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GigaOM Founder Om Malik just took the stage to grill John Roese, the CTO of Nortel, who promised a world of hyperconnectivity is already upon us and warned that infrastructure needs to evolve appropriately. It was a timely conversation given the recent news that Nortel will sell off its Metro Ethernet Networks (optical and 40G) business as a way to shore up rest of the company and focus on 4G and related technologies.
Om: Tough day?
Roese: Everyone else is having a tough day, too. Misery loves company.
Roese: Hyperconnectivity is now; the number of devices exceeds the number of humans involved in the experience. Collaboration around information is more valuable than the information by itself. Communication is becoming embedded fundamentally in everything we do.
Om: I’ve heard this before. Why now?
Roese: In Europe there’s 112 percent cellular penetration. In Italy, 1.47 cell phones per person. I don’t want to debate whether or not it’s going to happen; it already has happened.
Om: You talked on your blog about the impact of Kindle.
Roese: Kindle’s a great example of the new business model that forms when you take communication functions and embed them into a content device and change the business relationship where there is no relationship with a carrier.
Om: But as connectivity becomes like electricity, how do we really utilize it?
Roese: You have to see how people use it.
Om: But somebody’s going to try to limit it.
Roese: Good point. The wired world and the wireless world are not in sync. Today we’re faced with a dilemma — when an iPhone user uses so much more data and is now on a 3G network. Until we sync, the promise of the mobilized Internet is not going to come. We’re seeing an acceleration of next-generation wireless upgrades with Verizon and Sprint. While they aren’t here yet, they’re imminent. As we’re talking about the equivalent of cable and DSL in the cloud, in the air, we have the opportunity to layer on applications, and that model will be easier for carriers to allow because the applications won’t break the network.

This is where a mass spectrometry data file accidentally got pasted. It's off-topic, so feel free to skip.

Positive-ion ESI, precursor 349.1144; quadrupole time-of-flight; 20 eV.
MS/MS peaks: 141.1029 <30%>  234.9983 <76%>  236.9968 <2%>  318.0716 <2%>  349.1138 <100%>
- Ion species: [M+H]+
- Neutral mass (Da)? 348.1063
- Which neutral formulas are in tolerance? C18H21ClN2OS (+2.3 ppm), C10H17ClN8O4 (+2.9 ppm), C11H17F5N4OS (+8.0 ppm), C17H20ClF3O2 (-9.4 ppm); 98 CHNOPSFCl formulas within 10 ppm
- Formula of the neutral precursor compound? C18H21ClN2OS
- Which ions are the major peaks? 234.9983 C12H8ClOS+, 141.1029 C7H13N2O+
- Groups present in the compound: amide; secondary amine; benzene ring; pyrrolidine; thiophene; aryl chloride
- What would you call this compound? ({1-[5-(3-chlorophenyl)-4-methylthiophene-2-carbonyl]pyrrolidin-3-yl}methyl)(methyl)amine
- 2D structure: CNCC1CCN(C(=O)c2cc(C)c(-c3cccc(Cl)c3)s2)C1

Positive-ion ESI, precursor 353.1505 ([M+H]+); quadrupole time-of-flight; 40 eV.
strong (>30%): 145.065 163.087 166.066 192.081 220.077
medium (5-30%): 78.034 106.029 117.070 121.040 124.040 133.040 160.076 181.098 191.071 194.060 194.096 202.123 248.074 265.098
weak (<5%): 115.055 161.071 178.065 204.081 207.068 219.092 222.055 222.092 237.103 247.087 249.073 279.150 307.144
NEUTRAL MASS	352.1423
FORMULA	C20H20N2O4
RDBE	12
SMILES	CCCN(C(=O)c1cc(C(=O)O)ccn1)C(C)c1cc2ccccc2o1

Om: What will be the killer application for this 4G network?
Roese: The killer application in the 4G world is the fact that now you will be able to take every application that you’ve had in the wired world and deploy that in a mobile context. And then everything across the communication ecosystem will just be an Internet app.
Om: Do you think that will take place first in the enterprise?
Roese: Yes. The sexy technologies — social networking — are not in the enterprise today — but that’s an opportunity to mobilize the enterprise in a way that they don’t have to re-engineer what they have worked on land to work wirelessly. Suddenly the CIO has the opportunity to treat mobile as logical extension of the enterprise in the intranet as extended across the multiple
Om: I’ve heard talk that you’re backing away from the LTE relationships?
Roese: We’ve been very clear from day one that 4G world cannot work if the infrastructure is the same as the 3G network. There’s too many competitors trying to do too much in a vertically integrated fashion. As we are looking at 4G, it is very much about saying “play your position.” We do not believe that the current industry structure can work as we go into the 4G ecosystem. I think people took that as we’re backing away from it, but we mean it quite literally. We need to look to the Internet industry structure and the cellular industry structure to see what will work.